The recent Streaming Media East in New York brought into focus the difference between two seemingly similar terms, IPTV and Internet Television. Both refer to the use of Internet Protocol and associated technologies to deliver video to consumers. Both imply that the sound and images are in digital form on their way from the camera to the screen. But while the technologies are similar if not identical, the business models and thus the user experiences are very different.
IPTV, as the term was used at the recent NAB Conference, is an upgrade to the cable TV business. It preserves the existing model of content producers, channels that aggregate content (e.g. HBO), cable headends, wiring, and set-top boxes. The difference is that computer technology is used in the distribution process down to, and including, the set-top box, allowing a number of new services to be provided, such as video on demand and personal video recorders. While the content could theoretically be viewed on a variety of devices, most IPTV schemes include a set of tightly controlled, overlapping digital rights management (DRM) systems, to ensure that the content is only used in an approved manner. These systems go as far as encrypting the links among devices so, for example, only an approved screen can be connected to an approved tuner. This has the practical effect of limiting IPTV to two comparatively closed environments: home TV sets and mobile phones.
In contrast, Internet Television, as described by Jeremy Allaire in his keynote, is the distribution of video on the public Internet. While some of the content comes from the same sources that supply conventional TV, such as Comedy Central, there is also a long tail of more niche-oriented content, such as Shipwreck Central and the type of stuff found on YouTube.
The business models resemble cable TV in that there are producers, distributors, and consumers, but the hardware, software, and payment options are far more varied and, some would say, unproven. To the extent that money changes hands, it is mostly for advertising, although various types of subscription and pay-per-view are also possible, and much of the material is offered as a means of promoting content in other venues. For example, when Beth Lewand of Comedy Central was asked how they felt about clips of their material showing up on YouTube she replied that their feelings were "very mixed." While they do want to protect their revenue opportunities they also see the promotional value of having their material widely distributed, especially if it can be branded in such a manner as to draw people back to their site and to the cable shows.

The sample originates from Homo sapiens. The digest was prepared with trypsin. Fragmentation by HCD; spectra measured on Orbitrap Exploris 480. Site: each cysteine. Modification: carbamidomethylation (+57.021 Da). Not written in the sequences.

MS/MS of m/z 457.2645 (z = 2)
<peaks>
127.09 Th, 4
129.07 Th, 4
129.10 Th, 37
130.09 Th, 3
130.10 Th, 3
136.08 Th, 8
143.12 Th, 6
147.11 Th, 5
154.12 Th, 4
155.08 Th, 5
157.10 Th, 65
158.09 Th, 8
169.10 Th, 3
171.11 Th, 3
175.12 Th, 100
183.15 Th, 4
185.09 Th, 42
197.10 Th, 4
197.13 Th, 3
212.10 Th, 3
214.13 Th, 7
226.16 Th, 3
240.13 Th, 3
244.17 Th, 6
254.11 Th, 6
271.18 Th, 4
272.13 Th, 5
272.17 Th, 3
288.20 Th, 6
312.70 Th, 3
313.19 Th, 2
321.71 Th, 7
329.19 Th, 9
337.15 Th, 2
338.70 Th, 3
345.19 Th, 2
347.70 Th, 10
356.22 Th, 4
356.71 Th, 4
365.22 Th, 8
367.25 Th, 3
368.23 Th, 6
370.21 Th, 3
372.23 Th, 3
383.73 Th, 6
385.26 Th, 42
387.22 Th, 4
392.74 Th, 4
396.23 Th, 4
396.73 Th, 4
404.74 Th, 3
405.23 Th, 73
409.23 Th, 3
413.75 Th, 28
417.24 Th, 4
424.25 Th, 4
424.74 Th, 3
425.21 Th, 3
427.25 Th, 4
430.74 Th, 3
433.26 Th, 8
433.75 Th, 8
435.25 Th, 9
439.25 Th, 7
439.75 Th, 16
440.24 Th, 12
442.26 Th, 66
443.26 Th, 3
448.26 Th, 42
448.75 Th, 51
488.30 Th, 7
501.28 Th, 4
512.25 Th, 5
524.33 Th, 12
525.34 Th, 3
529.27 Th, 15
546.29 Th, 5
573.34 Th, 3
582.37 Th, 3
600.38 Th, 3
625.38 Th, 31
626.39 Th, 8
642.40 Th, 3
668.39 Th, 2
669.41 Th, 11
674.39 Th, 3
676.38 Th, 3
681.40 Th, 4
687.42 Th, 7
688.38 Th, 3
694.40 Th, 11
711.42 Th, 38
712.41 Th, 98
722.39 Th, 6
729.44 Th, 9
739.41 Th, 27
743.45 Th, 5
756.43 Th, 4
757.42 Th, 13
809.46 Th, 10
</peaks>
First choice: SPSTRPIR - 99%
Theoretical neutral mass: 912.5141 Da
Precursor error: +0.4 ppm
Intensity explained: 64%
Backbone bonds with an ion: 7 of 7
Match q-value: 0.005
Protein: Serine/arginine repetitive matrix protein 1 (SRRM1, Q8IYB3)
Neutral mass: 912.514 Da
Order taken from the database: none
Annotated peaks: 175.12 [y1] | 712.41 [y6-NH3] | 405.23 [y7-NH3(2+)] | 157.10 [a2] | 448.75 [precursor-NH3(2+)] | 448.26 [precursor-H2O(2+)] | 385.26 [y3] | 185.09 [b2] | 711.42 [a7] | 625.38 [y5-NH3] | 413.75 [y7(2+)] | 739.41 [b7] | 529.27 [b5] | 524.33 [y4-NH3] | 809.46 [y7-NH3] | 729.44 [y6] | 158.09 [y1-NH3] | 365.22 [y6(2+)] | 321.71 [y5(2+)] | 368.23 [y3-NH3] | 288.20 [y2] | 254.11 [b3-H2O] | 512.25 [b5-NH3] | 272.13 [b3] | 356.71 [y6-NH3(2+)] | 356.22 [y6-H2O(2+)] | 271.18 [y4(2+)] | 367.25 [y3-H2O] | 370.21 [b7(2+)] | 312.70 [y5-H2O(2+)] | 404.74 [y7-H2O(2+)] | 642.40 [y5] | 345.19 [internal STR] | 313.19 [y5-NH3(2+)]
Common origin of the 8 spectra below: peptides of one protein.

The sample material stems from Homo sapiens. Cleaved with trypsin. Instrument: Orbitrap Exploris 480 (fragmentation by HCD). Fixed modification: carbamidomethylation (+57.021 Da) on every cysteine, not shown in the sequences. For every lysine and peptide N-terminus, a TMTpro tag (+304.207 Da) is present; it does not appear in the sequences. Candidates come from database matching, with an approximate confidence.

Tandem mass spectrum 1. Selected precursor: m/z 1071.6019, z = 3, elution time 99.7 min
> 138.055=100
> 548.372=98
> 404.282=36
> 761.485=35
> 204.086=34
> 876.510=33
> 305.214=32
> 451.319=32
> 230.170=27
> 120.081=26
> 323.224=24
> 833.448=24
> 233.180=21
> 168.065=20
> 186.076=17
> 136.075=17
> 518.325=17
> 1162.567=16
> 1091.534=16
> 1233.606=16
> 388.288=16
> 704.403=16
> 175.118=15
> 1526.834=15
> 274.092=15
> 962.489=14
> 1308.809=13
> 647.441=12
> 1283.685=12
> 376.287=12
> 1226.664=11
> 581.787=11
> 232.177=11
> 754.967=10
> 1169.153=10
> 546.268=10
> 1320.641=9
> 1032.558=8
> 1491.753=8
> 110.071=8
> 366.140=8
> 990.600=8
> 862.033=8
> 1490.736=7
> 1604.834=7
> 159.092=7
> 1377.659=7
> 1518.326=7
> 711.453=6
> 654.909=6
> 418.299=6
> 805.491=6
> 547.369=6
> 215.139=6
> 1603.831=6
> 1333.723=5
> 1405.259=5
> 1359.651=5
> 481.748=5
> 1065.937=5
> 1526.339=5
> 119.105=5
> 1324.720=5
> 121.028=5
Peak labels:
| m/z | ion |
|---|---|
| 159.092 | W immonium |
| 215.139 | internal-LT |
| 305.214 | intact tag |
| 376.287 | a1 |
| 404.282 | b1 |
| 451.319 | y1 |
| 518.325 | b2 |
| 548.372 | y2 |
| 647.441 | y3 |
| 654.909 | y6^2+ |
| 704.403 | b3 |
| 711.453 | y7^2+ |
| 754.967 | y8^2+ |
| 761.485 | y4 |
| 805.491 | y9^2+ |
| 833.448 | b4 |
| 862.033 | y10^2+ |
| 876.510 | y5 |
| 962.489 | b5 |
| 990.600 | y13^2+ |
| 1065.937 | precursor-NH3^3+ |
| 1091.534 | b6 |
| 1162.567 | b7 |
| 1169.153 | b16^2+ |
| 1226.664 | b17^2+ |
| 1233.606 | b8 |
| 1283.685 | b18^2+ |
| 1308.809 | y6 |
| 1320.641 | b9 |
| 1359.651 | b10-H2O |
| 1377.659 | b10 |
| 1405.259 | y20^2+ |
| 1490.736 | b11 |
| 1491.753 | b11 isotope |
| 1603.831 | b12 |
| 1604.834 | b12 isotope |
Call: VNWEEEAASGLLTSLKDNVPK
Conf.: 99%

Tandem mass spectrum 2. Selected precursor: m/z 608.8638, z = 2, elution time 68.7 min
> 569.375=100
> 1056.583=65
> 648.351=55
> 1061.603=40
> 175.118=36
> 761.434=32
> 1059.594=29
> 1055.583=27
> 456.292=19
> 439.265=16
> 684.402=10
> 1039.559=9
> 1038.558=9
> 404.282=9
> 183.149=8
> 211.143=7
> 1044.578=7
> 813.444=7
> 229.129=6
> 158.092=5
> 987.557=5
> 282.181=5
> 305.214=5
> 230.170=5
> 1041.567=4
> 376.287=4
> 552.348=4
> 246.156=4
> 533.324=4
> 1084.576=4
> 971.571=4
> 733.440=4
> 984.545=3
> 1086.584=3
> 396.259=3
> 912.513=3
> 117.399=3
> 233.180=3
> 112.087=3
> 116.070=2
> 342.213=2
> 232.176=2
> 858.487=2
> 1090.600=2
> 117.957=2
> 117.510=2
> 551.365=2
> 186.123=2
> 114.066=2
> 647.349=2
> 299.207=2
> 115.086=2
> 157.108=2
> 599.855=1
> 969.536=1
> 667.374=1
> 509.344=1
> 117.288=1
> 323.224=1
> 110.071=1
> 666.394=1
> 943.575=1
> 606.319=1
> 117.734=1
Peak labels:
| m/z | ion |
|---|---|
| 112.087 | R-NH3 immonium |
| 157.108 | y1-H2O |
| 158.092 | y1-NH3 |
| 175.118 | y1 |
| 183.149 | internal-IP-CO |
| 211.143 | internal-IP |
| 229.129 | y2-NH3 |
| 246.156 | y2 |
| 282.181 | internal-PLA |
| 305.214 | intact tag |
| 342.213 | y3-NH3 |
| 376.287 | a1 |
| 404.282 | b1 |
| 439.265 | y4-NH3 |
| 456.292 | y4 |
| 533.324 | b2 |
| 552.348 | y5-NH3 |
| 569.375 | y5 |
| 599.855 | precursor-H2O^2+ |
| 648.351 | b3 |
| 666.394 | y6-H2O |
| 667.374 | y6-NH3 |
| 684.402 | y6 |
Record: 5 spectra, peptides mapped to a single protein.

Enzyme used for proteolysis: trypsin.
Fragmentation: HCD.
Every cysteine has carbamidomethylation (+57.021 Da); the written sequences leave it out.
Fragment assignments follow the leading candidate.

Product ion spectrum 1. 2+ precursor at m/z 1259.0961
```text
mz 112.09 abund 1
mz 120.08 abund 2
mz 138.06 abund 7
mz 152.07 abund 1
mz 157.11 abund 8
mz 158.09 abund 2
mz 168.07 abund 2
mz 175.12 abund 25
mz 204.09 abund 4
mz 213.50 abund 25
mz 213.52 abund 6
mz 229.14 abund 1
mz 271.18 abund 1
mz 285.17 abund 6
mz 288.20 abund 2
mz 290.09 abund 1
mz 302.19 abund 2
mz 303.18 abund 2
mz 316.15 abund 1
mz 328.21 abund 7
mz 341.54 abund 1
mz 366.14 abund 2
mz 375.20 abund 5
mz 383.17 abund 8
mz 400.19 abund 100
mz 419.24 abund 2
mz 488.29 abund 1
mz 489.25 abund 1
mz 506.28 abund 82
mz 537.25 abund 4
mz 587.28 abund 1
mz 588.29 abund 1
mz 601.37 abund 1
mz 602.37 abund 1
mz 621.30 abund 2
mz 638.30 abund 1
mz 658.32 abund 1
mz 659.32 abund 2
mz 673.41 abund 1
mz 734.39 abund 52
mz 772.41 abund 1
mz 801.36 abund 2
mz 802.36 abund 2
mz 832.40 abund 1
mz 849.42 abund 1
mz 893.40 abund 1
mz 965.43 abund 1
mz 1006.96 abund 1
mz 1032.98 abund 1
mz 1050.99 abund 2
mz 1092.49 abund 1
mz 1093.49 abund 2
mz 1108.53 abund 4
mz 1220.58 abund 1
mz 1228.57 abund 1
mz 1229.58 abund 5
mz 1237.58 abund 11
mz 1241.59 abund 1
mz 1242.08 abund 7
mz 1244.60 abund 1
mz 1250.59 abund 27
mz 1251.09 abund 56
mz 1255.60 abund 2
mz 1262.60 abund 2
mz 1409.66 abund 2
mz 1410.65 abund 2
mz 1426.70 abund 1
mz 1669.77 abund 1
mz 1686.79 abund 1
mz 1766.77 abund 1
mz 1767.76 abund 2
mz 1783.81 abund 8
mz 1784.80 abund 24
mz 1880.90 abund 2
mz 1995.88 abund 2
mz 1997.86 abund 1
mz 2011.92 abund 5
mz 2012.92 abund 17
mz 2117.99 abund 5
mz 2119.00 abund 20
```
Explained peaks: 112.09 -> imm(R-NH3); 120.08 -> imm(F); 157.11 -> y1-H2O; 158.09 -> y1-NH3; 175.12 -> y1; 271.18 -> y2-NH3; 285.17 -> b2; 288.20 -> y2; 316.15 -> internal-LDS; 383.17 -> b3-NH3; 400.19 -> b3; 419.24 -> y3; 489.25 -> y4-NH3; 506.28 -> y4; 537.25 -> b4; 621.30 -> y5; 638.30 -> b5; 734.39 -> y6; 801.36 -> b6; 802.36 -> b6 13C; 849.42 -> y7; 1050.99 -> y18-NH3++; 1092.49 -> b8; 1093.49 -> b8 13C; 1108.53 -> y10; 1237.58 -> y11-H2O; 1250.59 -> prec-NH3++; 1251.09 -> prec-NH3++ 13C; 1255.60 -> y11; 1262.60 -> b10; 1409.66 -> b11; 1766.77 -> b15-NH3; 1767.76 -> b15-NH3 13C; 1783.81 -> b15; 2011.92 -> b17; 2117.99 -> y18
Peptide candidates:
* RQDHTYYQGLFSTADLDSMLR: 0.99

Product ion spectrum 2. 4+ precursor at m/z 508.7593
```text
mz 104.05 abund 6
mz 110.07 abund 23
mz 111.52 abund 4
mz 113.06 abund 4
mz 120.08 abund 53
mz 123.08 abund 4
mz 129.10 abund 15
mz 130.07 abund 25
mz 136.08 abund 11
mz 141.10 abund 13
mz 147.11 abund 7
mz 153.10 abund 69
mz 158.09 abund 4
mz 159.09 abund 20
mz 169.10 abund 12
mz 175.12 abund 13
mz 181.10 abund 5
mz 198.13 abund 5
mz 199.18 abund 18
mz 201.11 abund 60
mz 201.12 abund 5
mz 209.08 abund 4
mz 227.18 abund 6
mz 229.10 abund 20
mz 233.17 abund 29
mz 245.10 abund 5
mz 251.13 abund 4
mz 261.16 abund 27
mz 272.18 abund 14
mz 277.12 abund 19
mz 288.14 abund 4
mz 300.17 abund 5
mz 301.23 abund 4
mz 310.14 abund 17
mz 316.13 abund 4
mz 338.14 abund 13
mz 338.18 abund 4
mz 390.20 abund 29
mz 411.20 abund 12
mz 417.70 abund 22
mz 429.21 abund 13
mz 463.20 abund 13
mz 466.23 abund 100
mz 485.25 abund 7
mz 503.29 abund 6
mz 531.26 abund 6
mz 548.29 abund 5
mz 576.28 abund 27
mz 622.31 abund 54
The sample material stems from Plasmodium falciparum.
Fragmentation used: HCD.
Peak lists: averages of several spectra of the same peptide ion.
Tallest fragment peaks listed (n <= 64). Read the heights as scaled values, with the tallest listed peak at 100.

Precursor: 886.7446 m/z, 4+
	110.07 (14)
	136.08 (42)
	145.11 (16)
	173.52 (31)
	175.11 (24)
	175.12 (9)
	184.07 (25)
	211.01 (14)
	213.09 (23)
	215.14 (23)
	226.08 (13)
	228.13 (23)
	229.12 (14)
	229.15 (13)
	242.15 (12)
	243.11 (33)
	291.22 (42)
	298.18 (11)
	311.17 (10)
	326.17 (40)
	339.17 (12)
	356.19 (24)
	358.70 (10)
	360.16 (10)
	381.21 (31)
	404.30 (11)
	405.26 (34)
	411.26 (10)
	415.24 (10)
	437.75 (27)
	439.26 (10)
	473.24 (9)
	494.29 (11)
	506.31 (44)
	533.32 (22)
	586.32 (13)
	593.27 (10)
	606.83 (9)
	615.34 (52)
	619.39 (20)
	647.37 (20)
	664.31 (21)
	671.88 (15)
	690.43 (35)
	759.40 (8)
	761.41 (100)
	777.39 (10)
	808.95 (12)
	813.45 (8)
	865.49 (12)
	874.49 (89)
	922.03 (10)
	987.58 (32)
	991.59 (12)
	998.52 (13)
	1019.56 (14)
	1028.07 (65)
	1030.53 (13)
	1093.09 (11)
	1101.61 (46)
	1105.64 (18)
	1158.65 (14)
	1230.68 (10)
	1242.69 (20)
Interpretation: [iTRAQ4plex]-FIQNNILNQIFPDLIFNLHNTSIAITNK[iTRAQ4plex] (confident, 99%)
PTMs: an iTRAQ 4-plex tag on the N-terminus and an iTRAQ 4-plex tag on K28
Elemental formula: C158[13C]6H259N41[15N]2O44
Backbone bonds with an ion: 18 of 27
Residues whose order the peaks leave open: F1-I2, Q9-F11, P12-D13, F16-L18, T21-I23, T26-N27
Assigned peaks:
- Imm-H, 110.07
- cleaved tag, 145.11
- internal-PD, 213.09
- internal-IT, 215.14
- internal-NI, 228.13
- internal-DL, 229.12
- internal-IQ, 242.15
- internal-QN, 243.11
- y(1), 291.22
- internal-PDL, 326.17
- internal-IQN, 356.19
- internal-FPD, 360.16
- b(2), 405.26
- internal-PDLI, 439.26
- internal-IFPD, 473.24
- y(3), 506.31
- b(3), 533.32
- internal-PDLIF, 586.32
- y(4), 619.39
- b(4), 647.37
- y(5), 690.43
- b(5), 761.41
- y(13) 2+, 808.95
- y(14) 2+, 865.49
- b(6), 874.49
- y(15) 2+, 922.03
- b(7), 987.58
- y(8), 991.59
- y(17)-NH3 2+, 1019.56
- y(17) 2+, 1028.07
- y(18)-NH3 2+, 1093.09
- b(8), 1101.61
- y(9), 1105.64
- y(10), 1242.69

The synergy among different formats is becoming more important in a world where digital video recorders such as TiVo are widespread and the consumers have more choice about what to watch. According to one panelist, at this year's Upfronts where the TV networks present the fall line-up to the ad agencies, the agencies were not interested in a show unless it also came with an interactive Web experience. In an age where viewers can fast-forward through commercials, and where the young demographic most attractive to advertisers are all digital natives, the PC screen may be the place where advertising may be more effective.
Which brings us back to the issue of DRM. While both IPTV and Internet Television provide for ways to control how content is stored and used, the IPTV world is obsessed with the idea of total control over every aspect of distribution, storage, and viewing, creating a closed universe of trusted devices, where none of the content can leak out in to the dangerous world of the PC where users can not be trusted to lean back passively on their couches but instead are likely to rip/mix/burn and otherwise personalize the content for their own use. From what I saw at the conference, the people who produce the content seem to understand that accomodating their viewers and allowing more flexibility will be good for their business and perhaps essential for their survival. On the other hand, the cable and telephone companies, who were conspicuous in their absence, may find that their rigid, proprietary systems may not deliver them the returns they expect. To the extent that they can't lock customers in with DRM, they will fight back by witholding bandwidth, but that's a topic for another post as the network neutrality debate heats up.